You might think this blog is about Japan's politicians - who all seem to be ancient old codgers - but, no... this blog is about things that lived millions of years ago... no, not those type of fossils... I already said that.
I keep on forgetting to add one particular photo here to the left whenever I talk about fossils in Japan. I would imagine that most of us when we think about fossils tend to only think about Tyrannosaurus Rex or Triceratops or massive creatures of that ilk. Rarely do we think about such critters as mollusks or the tiny dinosaurs... which is what the majority of my own personal collection consists of.
But... if you glance to the above, you can see a fossil of a leaf - what the dinosaurs might have eaten... It's not overly sexy or cool like say a coprolite (dinosaur poop), or a petrified tree, but the damn thing is still 10s of millions years old and is an important way for scientists looking to determine either what dinosaurs ate or how insects survived or simply just what our planet looked liked so very long ago.
Here's a neat story on why the study of fossilized leaves is so important: GOLEAFSGO!
And, for your reading pleasure is the blog I wrote not too long ago on Japan's dinosaurs, with a photo showing off my small collection of fossils. DINOSAURS Of JAPAN.
And, what the heck... here's that photo again to the right and below. Every fossil but one is from Japan, and was purchased by myself or dug by myself while I was there.
The large orange rock contains two trilobite fossils; right of that is a small ball that is a mollusk, then a pair of dinosoaur eggshell fragments (orange colour); the spine and ribs of a small chicken-sized dinosaur from Argentina that a Japanese teacher gave me, and in the shadow box that my wife had done for me, it contains from the left, an ammonite mollusk, a type of small bi-valve mollusk, and a pair of snail-like sea shells.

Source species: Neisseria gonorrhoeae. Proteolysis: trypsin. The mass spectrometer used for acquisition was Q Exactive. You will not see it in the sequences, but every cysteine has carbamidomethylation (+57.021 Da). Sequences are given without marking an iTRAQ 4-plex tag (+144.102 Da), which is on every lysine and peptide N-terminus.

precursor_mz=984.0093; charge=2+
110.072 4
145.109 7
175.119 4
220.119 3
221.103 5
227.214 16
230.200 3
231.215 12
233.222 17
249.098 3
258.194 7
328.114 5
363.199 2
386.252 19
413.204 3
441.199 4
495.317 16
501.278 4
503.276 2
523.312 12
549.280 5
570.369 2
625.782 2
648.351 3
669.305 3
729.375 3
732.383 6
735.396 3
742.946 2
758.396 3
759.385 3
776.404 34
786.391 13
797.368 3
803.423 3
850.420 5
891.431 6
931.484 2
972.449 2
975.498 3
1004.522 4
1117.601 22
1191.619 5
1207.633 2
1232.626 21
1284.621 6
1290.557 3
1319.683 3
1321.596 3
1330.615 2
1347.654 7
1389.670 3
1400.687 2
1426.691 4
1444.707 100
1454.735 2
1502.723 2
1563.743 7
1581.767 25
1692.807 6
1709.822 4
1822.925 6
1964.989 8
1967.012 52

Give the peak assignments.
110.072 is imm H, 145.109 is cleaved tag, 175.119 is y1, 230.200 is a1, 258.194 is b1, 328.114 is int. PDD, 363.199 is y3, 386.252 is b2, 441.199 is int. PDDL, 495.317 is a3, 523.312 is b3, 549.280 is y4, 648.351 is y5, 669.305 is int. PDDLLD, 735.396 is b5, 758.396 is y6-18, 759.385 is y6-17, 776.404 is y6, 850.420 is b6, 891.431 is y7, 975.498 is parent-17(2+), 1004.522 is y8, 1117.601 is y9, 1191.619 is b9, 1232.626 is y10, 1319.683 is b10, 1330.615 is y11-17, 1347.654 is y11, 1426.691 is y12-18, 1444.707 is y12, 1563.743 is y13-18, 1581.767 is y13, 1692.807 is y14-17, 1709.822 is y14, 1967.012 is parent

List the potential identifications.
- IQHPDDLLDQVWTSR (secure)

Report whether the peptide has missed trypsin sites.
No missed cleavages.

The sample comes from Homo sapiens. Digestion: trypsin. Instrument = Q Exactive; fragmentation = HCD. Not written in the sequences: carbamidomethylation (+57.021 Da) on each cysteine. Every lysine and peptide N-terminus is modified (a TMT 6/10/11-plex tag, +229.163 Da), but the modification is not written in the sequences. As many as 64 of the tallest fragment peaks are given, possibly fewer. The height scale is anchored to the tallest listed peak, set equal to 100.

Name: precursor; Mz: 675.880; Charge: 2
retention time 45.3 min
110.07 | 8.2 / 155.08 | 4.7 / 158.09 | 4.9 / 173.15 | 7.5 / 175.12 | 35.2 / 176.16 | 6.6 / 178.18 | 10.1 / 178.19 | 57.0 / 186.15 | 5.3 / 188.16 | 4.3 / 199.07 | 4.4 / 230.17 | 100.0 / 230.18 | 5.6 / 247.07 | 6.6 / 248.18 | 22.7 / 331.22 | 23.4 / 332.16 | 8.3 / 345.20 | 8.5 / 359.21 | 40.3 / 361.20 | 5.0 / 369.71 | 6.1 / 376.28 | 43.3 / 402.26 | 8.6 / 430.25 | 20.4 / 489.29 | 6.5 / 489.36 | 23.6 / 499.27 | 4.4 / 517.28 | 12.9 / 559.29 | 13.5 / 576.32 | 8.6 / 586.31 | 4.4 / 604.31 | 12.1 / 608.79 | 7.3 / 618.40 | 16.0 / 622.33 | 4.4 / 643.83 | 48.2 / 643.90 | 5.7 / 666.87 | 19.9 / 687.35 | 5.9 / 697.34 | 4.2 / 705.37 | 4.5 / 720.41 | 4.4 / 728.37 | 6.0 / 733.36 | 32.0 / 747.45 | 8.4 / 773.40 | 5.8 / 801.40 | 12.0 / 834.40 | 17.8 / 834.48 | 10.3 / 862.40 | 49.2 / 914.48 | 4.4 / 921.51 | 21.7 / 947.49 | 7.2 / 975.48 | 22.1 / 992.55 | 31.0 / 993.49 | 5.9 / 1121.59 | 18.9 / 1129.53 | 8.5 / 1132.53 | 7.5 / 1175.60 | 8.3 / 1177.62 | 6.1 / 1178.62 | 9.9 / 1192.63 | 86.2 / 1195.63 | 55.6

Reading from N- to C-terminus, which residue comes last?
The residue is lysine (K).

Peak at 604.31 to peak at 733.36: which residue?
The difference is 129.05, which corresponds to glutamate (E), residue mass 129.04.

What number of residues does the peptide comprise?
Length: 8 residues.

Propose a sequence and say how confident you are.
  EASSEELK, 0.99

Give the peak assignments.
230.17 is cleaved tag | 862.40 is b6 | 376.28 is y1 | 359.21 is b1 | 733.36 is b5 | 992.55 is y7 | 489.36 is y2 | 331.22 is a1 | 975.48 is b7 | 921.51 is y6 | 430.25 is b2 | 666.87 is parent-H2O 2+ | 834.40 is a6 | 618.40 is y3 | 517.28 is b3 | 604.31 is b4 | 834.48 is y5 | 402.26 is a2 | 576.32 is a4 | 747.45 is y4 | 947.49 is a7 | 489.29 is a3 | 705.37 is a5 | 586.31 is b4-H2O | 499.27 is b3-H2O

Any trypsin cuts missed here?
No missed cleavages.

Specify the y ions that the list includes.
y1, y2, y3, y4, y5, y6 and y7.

So - what is my leaf fossil? I have no idea. A small bit of research says it MIGHT be similar to the Ulmus pyramidalis that was growing in the Miocene era - but it's from the current Czech Republic.... so probably not.
It might actually be a Prunus sargenti, a North Japan Hill Cherry leaf... or at least something similar to a cherry tree leaf... as that particular plant does (still) grow in the Tochigi-ken area and can be seen all over the mountainous Nasushiobara - about 10 kilometers from Ohtawara-shi, Tochigi-ken, Japan when I lived there in the early 1990s as the junior high school assistant English teacher (AET) on the JET (Japan Exchange & Teaching) Programme.
Here's a link to a store that sells plant fossils in Japan. SHOP. I actually dug mine up, however, during a two-hour dig.
Again... if anyone has the resources, I would appreciate a heads up on just what the heck my partial leaf fossil is.
I also have a lot of detritus leaf fossils... but it's just plant life that was on the way to decomposition when fossilization hit it faster.